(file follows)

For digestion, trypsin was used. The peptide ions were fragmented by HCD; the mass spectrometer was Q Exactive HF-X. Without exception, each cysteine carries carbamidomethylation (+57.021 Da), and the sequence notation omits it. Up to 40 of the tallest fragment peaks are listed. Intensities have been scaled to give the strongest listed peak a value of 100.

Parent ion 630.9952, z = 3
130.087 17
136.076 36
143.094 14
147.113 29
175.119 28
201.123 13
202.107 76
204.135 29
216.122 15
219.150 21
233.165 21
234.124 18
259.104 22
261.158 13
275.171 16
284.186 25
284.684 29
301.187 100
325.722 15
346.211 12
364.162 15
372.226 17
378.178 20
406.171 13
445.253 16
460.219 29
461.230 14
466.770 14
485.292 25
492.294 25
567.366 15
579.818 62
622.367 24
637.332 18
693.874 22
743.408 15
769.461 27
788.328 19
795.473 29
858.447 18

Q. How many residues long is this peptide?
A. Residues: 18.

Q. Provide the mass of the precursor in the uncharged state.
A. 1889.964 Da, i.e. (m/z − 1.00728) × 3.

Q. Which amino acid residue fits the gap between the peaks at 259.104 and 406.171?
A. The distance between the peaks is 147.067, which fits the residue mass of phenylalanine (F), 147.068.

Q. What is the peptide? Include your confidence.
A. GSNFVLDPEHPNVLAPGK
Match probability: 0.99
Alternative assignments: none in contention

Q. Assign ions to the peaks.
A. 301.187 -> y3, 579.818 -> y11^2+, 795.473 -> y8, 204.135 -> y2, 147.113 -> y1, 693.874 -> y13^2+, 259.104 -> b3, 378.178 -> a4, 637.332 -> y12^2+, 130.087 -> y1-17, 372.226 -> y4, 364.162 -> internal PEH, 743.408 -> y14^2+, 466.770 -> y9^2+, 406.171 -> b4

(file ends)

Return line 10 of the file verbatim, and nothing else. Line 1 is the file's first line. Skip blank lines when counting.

204.135 29